Can anyone tell me what is going on when Emacs starts up? As I understand, Emacs has a "base," a "foundation" of code written in C, but then supposedly a great Lisp "program" takes flight. And from then on you are interacting with one big live Lisp "program," which is supposedly different than running a regular compiled C/C++ program.

But then I've never really fully understood what that really means, i.e., what the difference is between a compiled program running in live memory and a Lisp program running in, what?, a Lisp virtual world, perhaps? One specific question would be, when the elisp part of Emacs starts up, is it just like a huge tree of one initial function calling other functions that in turn call other functions? I also understand that the *scratch* and the ielm REPL allow you not only to do calculator stuff, but to actually change the running instance of Emacs, at least the running elisp code. Some explanation of this process would be illuminating.

  • 1
    Too vague/unclear.
    – Drew
    Commented Feb 8, 2020 at 17:43
  • 1
    It's a pretty wide/open question, so probably not very fit for the SX format.
    – Stefan
    Commented Feb 8, 2020 at 18:14
  • All right, simply answer (if you know) the "one specific question..." in the second paragraph. Consider the rest setup for that specific question.
    – 147pm
    Commented Feb 8, 2020 at 18:19
  • If you want to narrow your question, please do so by editing the question. Comments can be deleted at any time. Questions should stand on their own.
    – Drew
    Commented Feb 9, 2020 at 2:12

2 Answers 2


I'm not sure what a good answer could be, but you can see how the Elisp part of Emacs starts by looking at the function normal-top-level which is the Elisp function called by the C code once the C side's initialisation is done. So try:

C-h o normal-top-level RET

and then click on the link to see its source code.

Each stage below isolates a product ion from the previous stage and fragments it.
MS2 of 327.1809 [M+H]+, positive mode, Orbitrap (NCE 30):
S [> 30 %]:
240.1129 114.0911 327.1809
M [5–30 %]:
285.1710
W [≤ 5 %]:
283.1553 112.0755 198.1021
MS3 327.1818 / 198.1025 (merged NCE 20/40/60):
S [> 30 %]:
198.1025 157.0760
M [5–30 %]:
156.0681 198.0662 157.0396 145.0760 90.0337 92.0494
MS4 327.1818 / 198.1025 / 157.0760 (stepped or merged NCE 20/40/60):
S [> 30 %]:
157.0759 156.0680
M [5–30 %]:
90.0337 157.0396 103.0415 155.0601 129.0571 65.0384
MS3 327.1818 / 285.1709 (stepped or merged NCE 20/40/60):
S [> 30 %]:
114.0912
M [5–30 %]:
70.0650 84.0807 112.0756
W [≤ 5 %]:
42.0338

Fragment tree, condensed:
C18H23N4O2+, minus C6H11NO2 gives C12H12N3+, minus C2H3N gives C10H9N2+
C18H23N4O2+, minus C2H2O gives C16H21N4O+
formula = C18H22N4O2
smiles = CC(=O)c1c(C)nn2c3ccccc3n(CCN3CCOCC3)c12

• Thanks, this is a definitie, helpful answer that can get me started.
    – 147pm
    Commented Feb 8, 2020 at 18:21

At startup Emacs runs an initialization file .emacs or .emacs.d/init.el.

When Emacs starts from a unix shell, it loads environment variables.

Emacs uses Elisp (Emacs lisp) as a command language. You don't need to know Lisp to use Emacs, except for writing the init file but you can even avoid this by using M-x customize and never look at .emacs (and the initial dot means "hidden").

You will use Lisp to automate complex Emacs tasks and ultimately to improve or adapt Emacs to your special needs (develop custom mode).

You can use Emacs to run any Lisp code.

According to Wikipedia

GNU Emacs is written in C and provides Emacs Lisp, also implemented in C, as an extension language.

But this depends on implementation and may change without you being aware of, except for performance or arithmetic limits.

GNU Emacs is built with GNU software like gcc. XEmacs is another built.

Emacs special keys derive from historical Lisp machines.

  • I'm sorry, but this doesn't really answer what I'm asking. I need to know about the elisp "virtual machine" of a running Emacs and how it differs from a compiled executable program running. Also, is this running Emacs instance a huge tree of called/evaluated/activated elisp functions and set variables?
    – 147pm
    Commented Feb 8, 2020 at 18:07
  • Generally only the lower level programs are directly executable. GNU Emacs seems to be mainly a mix of directly executable programs (compiled from C sources) and interpreted Lisp programs. As GNU Emacs source is freely available, one can check : there are compiled C executable programs and compiled Lisp executable programs, the documentation system uses info. The Elisp machine is readily available to you, for example, in the scratch window. Also, Emacs can work as server to other applications. Commented Feb 8, 2020 at 18:47
  • Maybe some useful information in this classical paper gnu.org/software/emacs/emacs-paper.html Commented Feb 9, 2020 at 0:29
  • Thanks, I'll take a look at it.
    – 147pm
    Commented Feb 9, 2020 at 2:49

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